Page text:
"A long time passed until I again heard the voice of the young man who had spoken to me, and that was when a new [prisoner], who had been deported from Britain, came to a nearby cell. After we talked with the new prisoner and learned that his father had belonged to the Muslim Brotherhood, the young man said something to him about 'his father's friends,' referring to the Muslim Brotherhood. According to him, 'in agreeing to conduct a dialogue with the regime and to adopt political activity in peaceful ways, your father's friends are bordering on polytheism [shirk].' As far as he was concerned, the criterion for faith is outright jihad and fighting the infidels and polytheists."

Human Rights Activist: "The Koran Does Not Call for Boycotting Others or Self-Isolation From Society"

"Afterwards, he warned the new prisoner not to talk to us or to participate in the discussions conducted at night among the residents of the nearby cells (Walid Al-Bunni, Habib 'Issa, and Fawaz Tilo, who were among the Damascus Spring detainees thrown into a cell several years ago, after being sentenced by the State High Security Court that was acting in accordance with the emergency laws that have been in force [in Syria] for over 40 years)...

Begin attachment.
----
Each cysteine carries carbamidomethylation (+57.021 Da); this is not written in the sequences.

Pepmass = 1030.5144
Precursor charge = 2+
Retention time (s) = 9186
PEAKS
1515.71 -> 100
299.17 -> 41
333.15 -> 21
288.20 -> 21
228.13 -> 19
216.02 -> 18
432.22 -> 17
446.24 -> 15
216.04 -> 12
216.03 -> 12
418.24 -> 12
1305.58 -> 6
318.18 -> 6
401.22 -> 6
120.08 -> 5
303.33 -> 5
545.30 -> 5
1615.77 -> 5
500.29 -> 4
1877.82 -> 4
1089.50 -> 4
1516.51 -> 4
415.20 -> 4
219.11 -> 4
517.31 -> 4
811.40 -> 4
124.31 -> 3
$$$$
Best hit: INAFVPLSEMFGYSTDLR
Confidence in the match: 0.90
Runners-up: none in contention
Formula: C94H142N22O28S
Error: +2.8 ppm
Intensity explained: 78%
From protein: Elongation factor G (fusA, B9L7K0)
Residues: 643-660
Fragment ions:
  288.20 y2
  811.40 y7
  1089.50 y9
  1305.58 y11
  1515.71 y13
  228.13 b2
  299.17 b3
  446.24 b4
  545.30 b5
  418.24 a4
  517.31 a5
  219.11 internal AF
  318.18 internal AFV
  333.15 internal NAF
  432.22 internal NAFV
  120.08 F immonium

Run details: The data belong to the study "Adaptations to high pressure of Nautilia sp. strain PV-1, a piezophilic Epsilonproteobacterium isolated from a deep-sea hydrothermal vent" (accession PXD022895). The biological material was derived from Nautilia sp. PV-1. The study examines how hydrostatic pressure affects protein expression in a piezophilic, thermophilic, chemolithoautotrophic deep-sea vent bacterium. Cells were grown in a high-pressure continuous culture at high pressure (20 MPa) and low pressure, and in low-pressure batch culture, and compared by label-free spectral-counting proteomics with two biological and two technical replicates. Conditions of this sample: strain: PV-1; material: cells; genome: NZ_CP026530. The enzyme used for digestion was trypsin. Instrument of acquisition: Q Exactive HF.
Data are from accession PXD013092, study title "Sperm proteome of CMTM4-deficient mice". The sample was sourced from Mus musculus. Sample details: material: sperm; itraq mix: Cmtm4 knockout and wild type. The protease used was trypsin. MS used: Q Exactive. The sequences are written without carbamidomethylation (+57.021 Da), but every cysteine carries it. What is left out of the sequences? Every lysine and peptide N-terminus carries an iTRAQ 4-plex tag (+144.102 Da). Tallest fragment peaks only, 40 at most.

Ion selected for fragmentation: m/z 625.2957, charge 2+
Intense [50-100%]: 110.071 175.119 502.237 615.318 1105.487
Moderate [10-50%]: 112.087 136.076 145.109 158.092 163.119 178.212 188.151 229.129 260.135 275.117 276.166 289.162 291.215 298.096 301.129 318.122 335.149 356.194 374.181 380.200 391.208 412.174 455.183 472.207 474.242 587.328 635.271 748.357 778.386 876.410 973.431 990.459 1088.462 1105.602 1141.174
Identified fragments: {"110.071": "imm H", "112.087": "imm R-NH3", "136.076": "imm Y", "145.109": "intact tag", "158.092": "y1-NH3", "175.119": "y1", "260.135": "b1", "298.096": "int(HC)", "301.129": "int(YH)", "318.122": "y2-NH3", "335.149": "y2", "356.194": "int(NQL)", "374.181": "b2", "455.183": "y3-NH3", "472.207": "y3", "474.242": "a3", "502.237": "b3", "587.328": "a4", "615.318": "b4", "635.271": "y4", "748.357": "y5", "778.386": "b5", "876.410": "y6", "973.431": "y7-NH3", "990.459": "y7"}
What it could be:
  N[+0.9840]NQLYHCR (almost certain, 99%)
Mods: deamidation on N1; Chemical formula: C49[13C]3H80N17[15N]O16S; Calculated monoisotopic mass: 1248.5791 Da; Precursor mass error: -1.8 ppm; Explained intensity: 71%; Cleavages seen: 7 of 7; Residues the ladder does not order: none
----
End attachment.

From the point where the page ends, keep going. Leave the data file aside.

"He based the ban on talking with us on the Koran verse [4:140] '...When you people disbelieving and mocking Allah's signs, do not sit with them'... But he did not complete the verse, which ends with the words: 'until they change the subject of their conversation.' In other words, the Koran does not call for boycotting people or for isolating oneself from society, as is claimed in the calls of takfir [accusations of apostasy].

"To prove his view, [the prisoner] referred to the relations mentioned in the Koran between the Prophet Abraham and his people, as proof that the regime, and those with differing opinions, should be boycotted. In the Koran [60:4] it says: 'Indeed, there is for you a good example in Abraham and those who were with him, when they said to their people: Surely we are not committed to you and to [the idols] you worship besides Allah; we want nothing to do with you, and enmity and hatred will separate us and you forever, unless you believe in Allah alone.'